Neither Do I Condemn You

From the day I first read the Gospel of John, I’ve been haunted by the Jesus in it. Even as young as I was, I had read the Bhagavad Gita. I had read the Tao Te Ching. I had read the Life of Prince Siddhartha. I had studied tarot, palmistry, numerology, and astrology. My childhood was deeply and thoroughly pluralistic. When I started reading John, it felt comfortable, but as I read it began to turn things upside down. John’s Gospel, as much as anything else, drew me to Christian churches, where I discovered something very odd. Most Christians are uncomfortable with John. It’s not something you notice immediately. After all, John 3:16 seems to be one of the most popular verses in the world. But pay attention. Many Christians shy away from John except for a few select verses or passages. John challenges. John turns the way we want to view the world on its head. John gives no easy answers or safe directions.

Neither do I condemn you.

Those are the words in what we call chapter 8. They captured me. My whole life, I’ve known what it means to be loved. And I’ve known what is to be condemned — even sometimes by those I thought loved me. That truth was driven home at a very young age when two of my three closest friends held me at school while the third punched me in the stomach. I was hurt, but even more I was bewildered. I remember to this day the high school girl who took the time to comfort me when she stumbled across me.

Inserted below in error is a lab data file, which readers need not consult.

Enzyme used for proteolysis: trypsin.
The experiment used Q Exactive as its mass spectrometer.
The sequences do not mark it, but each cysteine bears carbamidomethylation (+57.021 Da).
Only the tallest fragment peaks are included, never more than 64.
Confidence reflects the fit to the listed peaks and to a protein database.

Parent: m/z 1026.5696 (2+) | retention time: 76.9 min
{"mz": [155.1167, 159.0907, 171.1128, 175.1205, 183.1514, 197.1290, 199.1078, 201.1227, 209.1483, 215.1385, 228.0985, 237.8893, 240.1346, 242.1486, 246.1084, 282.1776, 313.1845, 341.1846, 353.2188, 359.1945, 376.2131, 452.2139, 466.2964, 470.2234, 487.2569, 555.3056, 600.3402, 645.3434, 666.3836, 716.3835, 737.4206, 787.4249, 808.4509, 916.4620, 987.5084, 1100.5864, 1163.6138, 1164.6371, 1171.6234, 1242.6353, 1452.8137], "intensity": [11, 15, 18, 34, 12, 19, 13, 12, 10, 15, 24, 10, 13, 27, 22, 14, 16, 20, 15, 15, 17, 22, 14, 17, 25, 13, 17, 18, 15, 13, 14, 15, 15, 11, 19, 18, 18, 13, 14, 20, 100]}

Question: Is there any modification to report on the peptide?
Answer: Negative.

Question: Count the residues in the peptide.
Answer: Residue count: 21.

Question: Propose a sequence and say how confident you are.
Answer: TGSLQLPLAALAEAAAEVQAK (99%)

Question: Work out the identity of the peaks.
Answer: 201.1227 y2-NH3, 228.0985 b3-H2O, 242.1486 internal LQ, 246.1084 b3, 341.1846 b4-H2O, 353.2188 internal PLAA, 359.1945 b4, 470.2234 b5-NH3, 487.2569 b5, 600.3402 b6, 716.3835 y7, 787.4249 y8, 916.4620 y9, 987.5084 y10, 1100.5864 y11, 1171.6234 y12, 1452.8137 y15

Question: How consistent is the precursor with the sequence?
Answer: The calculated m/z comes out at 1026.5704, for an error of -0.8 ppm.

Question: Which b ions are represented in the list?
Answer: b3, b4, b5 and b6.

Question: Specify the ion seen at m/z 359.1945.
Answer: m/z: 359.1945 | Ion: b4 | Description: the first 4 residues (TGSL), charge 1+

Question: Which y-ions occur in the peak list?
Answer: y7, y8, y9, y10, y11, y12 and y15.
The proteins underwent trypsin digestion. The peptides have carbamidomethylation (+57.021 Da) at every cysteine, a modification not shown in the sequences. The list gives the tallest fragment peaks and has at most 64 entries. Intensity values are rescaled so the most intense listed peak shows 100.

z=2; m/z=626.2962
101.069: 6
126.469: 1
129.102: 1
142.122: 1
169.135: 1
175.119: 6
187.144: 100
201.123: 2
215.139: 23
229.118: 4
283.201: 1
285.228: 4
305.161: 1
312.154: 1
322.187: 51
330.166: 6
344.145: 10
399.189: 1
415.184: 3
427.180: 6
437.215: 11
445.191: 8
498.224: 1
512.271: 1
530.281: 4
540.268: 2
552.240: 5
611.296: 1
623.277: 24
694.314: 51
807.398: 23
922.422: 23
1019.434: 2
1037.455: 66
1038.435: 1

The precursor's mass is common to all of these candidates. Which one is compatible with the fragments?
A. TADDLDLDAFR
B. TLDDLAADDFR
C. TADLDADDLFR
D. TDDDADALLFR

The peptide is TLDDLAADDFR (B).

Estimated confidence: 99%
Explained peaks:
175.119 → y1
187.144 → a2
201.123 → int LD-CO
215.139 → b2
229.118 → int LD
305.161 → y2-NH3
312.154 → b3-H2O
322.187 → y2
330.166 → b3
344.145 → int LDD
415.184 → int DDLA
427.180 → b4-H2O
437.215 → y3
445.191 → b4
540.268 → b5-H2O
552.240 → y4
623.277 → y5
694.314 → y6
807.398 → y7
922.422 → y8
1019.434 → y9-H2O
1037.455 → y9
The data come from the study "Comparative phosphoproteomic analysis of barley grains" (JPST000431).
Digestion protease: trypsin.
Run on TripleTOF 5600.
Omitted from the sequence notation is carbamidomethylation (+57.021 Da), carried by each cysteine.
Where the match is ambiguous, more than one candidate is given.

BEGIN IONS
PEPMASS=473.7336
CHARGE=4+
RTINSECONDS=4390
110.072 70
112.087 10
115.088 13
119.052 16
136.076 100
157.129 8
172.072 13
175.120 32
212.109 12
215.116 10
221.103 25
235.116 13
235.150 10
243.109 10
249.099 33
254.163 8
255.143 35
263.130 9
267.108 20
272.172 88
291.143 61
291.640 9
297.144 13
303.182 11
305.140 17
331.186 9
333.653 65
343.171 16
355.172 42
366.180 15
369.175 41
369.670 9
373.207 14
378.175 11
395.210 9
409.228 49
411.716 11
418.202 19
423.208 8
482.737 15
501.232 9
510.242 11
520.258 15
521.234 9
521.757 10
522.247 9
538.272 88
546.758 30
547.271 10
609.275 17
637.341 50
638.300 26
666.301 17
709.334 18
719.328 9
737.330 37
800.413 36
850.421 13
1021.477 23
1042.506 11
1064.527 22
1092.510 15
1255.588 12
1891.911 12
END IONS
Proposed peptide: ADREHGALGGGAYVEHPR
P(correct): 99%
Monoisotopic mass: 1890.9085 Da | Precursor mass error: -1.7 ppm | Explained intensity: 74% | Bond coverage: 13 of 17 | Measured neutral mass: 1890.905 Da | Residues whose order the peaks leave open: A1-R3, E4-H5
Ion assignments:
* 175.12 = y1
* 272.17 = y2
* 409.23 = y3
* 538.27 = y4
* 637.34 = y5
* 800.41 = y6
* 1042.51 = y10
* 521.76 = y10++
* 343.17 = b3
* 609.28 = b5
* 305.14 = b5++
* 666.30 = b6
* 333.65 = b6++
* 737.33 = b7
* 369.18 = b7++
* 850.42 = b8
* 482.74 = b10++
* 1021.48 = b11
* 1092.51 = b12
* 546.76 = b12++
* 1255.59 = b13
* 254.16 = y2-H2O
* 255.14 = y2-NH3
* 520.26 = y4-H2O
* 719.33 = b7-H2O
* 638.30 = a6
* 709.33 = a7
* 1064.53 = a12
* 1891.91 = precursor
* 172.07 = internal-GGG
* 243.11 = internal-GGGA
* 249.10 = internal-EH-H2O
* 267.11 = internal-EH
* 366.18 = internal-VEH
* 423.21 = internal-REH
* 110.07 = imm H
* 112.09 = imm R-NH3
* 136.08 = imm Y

Neither do I condemn you.

People try to qualify or dismiss those words in John 8. Unfortunately, that’s the message Jesus repeats again and again in John. In the prologue, we read that grace and truth came through Jesus Christ. John introduces him as the one who takes away the sin of the world. Jesus tells Nicodemus that God did not send his Son into the world to condemn the world. Jesus sits and speaks with a Samaritan, a woman, and one who has had multiple husbands and he does not condemn — someone that everyone else condemned. He warns that those who dehumanize themselves by doing evil face condemnation — but it’s not an external condemnation. He feeds people and tells them that he is giving them his body to eat and his blood to drink. God is providing himself as their food. And then a woman caught in adultery is thrown at his feet. And in the context of all that has happened in John, he tells her the sweetest words ever spoken by God and ever heard by man.

Neither do I condemn you.

I grew older and became a teen parent in a story I’ve told elsewhere. I faced condemnation everywhere, from Christians and non-Christians alike. But the condemnation of Christians hurt the worst — for I had read John. I tried to walk away and dismiss Christianity. I honestly wanted nothing more to do with it. Ever. But —

Neither do I condemn you.

And then one day I met a Christian pastor who, to my astonishment, did not condemn me. Indeed, he did what he could to help my family. And I was undone. I had tried to block those words from my mind, but they came flooding back.

Neither do I condemn you.

Last night I read a post by Young Mom. My heart ached, but I couldn’t think of any words of comfort to write. I still can’t think of any words of my own. But I know the words that matter.

Neither do I condemn you.